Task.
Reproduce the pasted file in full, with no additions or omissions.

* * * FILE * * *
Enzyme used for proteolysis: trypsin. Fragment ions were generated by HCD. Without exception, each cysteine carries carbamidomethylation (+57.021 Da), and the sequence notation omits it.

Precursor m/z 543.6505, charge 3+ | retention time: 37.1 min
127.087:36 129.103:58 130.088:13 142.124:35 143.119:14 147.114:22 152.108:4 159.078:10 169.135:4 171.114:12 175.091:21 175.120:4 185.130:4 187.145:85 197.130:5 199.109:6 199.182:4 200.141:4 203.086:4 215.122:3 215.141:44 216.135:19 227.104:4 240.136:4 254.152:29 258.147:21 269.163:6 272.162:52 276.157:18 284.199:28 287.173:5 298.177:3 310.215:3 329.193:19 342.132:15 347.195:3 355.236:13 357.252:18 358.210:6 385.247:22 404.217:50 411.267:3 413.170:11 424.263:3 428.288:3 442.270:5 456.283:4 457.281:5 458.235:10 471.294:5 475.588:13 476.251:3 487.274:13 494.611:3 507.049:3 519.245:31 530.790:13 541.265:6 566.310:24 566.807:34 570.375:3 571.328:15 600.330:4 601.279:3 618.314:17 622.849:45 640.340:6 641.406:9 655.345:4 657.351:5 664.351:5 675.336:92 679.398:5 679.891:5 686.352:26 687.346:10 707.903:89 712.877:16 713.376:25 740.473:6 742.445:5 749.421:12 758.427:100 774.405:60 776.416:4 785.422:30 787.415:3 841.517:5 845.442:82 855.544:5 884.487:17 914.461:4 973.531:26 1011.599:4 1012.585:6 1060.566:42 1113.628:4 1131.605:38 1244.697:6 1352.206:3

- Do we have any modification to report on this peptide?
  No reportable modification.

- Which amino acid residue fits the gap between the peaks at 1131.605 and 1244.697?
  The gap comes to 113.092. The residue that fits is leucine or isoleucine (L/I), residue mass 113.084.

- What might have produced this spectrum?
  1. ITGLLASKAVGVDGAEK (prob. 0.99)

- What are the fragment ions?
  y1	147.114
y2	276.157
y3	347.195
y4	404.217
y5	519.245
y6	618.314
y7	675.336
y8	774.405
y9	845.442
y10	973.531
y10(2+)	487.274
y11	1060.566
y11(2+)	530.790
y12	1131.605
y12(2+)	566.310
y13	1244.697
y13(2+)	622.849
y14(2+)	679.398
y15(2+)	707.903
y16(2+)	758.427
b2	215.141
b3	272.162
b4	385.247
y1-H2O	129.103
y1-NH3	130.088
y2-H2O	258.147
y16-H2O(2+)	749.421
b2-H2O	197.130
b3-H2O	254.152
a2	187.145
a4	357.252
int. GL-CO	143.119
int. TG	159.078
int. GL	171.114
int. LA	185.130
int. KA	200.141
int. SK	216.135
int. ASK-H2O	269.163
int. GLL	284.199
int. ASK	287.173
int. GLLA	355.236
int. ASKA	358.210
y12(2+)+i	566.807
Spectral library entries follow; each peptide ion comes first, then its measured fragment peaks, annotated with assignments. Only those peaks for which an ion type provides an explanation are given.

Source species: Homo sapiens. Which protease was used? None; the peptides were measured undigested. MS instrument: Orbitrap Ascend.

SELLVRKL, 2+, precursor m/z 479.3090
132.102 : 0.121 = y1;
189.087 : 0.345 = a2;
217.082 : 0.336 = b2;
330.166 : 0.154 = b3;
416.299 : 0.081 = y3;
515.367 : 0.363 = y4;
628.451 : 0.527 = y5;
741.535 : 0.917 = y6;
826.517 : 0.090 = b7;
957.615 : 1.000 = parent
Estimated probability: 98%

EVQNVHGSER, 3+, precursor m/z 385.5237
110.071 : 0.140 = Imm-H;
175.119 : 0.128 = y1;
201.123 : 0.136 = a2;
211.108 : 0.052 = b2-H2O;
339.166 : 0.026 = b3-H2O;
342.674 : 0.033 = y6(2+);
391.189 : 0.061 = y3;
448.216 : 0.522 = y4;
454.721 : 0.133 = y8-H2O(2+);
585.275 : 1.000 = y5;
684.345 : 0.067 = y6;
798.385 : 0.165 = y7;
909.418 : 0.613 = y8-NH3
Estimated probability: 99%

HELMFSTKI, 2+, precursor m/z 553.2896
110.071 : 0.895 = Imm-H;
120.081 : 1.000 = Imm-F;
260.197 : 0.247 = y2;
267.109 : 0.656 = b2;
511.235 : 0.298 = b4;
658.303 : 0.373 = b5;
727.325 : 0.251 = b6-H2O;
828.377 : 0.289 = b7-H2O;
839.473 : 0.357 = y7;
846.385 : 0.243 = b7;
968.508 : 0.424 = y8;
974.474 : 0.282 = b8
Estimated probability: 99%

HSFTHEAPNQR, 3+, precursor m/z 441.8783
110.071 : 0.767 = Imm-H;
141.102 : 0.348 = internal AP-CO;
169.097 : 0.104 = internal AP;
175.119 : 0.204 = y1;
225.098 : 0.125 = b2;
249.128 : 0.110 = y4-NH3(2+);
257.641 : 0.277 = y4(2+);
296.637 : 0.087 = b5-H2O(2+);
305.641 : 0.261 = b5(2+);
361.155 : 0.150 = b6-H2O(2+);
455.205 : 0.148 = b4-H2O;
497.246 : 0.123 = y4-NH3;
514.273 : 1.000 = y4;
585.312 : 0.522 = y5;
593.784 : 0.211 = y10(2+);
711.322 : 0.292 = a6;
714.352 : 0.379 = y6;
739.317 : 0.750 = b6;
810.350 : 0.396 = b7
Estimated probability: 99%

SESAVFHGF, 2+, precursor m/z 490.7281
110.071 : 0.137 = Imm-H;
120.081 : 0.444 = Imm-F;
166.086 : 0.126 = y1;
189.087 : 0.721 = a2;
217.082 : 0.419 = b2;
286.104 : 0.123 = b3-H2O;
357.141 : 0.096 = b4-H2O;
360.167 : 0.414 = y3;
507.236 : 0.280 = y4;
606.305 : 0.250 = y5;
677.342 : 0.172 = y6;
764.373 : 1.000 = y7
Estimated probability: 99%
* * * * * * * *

Enzyme used for proteolysis: trypsin. Fragment ions were generated by HCD. Without exception, each cysteine carries carbamidomethylation (+57.021 Da), and the sequence notation omits it.

Precursor m/z 543.6505, charge 3+ | retention time: 37.1 min
127.087:36 129.103:58 130.088:13 142.124:35 143.119:14 147.114:22 152.108:4 159.078:10 169.135:4 171.114:12 175.091:21 175.120:4 185.130:4 187.145:85 197.130:5 199.109:6 199.182:4 200.141:4 203.086:4 215.122:3 215.141:44 216.135:19 227.104:4 240.136:4 254.152:29 258.147:21 269.163:6 272.162:52 276.157:18 284.199:28 287.173:5 298.177:3 310.215:3 329.193:19 342.132:15 347.195:3 355.236:13 357.252:18 358.210:6 385.247:22 404.217:50 411.267:3 413.170:11 424.263:3 428.288:3 442.270:5 456.283:4 457.281:5 458.235:10 471.294:5 475.588:13 476.251:3 487.274:13 494.611:3 507.049:3 519.245:31 530.790:13 541.265:6 566.310:24 566.807:34 570.375:3 571.328:15 600.330:4 601.279:3 618.314:17 622.849:45 640.340:6 641.406:9 655.345:4 657.351:5 664.351:5 675.336:92 679.398:5 679.891:5 686.352:26 687.346:10 707.903:89 712.877:16 713.376:25 740.473:6 742.445:5 749.421:12 758.427:100 774.405:60 776.416:4 785.422:30 787.415:3 841.517:5 845.442:82 855.544:5 884.487:17 914.461:4 973.531:26 1011.599:4 1012.585:6 1060.566:42 1113.628:4 1131.605:38 1244.697:6 1352.206:3

- Do we have any modification to report on this peptide?
  No reportable modification.

- Which amino acid residue fits the gap between the peaks at 1131.605 and 1244.697?
  The gap comes to 113.092. The residue that fits is leucine or isoleucine (L/I), residue mass 113.084.

- What might have produced this spectrum?
  1. ITGLLASKAVGVDGAEK (prob. 0.99)

- What are the fragment ions?
  y1	147.114
y2	276.157
y3	347.195
y4	404.217
y5	519.245
y6	618.314
y7	675.336
y8	774.405
y9	845.442
y10	973.531
y10(2+)	487.274
y11	1060.566
y11(2+)	530.790
y12	1131.605
y12(2+)	566.310
y13	1244.697
y13(2+)	622.849
y14(2+)	679.398
y15(2+)	707.903
y16(2+)	758.427
b2	215.141
b3	272.162
b4	385.247
y1-H2O	129.103
y1-NH3	130.088
y2-H2O	258.147
y16-H2O(2+)	749.421
b2-H2O	197.130
b3-H2O	254.152
a2	187.145
a4	357.252
int. GL-CO	143.119
int. TG	159.078
int. GL	171.114
int. LA	185.130
int. KA	200.141
int. SK	216.135
int. ASK-H2O	269.163
int. GLL	284.199
int. ASK	287.173
int. GLLA	355.236
int. ASKA	358.210
y12(2+)+i	566.807
Spectral library entries follow; each peptide ion comes first, then its measured fragment peaks, annotated with assignments. Only those peaks for which an ion type provides an explanation are given.

Source species: Homo sapiens. Which protease was used? None; the peptides were measured undigested. MS instrument: Orbitrap Ascend.

SELLVRKL, 2+, precursor m/z 479.3090
132.102 : 0.121 = y1;
189.087 : 0.345 = a2;
217.082 : 0.336 = b2;
330.166 : 0.154 = b3;
416.299 : 0.081 = y3;
515.367 : 0.363 = y4;
628.451 : 0.527 = y5;
741.535 : 0.917 = y6;
826.517 : 0.090 = b7;
957.615 : 1.000 = parent
Estimated probability: 98%

EVQNVHGSER, 3+, precursor m/z 385.5237
110.071 : 0.140 = Imm-H;
175.119 : 0.128 = y1;
201.123 : 0.136 = a2;
211.108 : 0.052 = b2-H2O;
339.166 : 0.026 = b3-H2O;
342.674 : 0.033 = y6(2+);
391.189 : 0.061 = y3;
448.216 : 0.522 = y4;
454.721 : 0.133 = y8-H2O(2+);
585.275 : 1.000 = y5;
684.345 : 0.067 = y6;
798.385 : 0.165 = y7;
909.418 : 0.613 = y8-NH3
Estimated probability: 99%

HELMFSTKI, 2+, precursor m/z 553.2896
110.071 : 0.895 = Imm-H;
120.081 : 1.000 = Imm-F;
260.197 : 0.247 = y2;
267.109 : 0.656 = b2;
511.235 : 0.298 = b4;
658.303 : 0.373 = b5;
727.325 : 0.251 = b6-H2O;
828.377 : 0.289 = b7-H2O;
839.473 : 0.357 = y7;
846.385 : 0.243 = b7;
968.508 : 0.424 = y8;
974.474 : 0.282 = b8
Estimated probability: 99%

HSFTHEAPNQR, 3+, precursor m/z 441.8783
110.071 : 0.767 = Imm-H;
141.102 : 0.348 = internal AP-CO;
169.097 : 0.104 = internal AP;
175.119 : 0.204 = y1;
225.098 : 0.125 = b2;
249.128 : 0.110 = y4-NH3(2+);
257.641 : 0.277 = y4(2+);
296.637 : 0.087 = b5-H2O(2+);
305.641 : 0.261 = b5(2+);
361.155 : 0.150 = b6-H2O(2+);
455.205 : 0.148 = b4-H2O;
497.246 : 0.123 = y4-NH3;
514.273 : 1.000 = y4;
585.312 : 0.522 = y5;
593.784 : 0.211 = y10(2+);
711.322 : 0.292 = a6;
714.352 : 0.379 = y6;
739.317 : 0.750 = b6;
810.350 : 0.396 = b7
Estimated probability: 99%

SESAVFHGF, 2+, precursor m/z 490.7281
110.071 : 0.137 = Imm-H;
120.081 : 0.444 = Imm-F;
166.086 : 0.126 = y1;
189.087 : 0.721 = a2;
217.082 : 0.419 = b2;
286.104 : 0.123 = b3-H2O;
357.141 : 0.096 = b4-H2O;
360.167 : 0.414 = y3;
507.236 : 0.280 = y4;
606.305 : 0.250 = y5;
677.342 : 0.172 = y6;
764.373 : 1.000 = y7
Estimated probability: 99%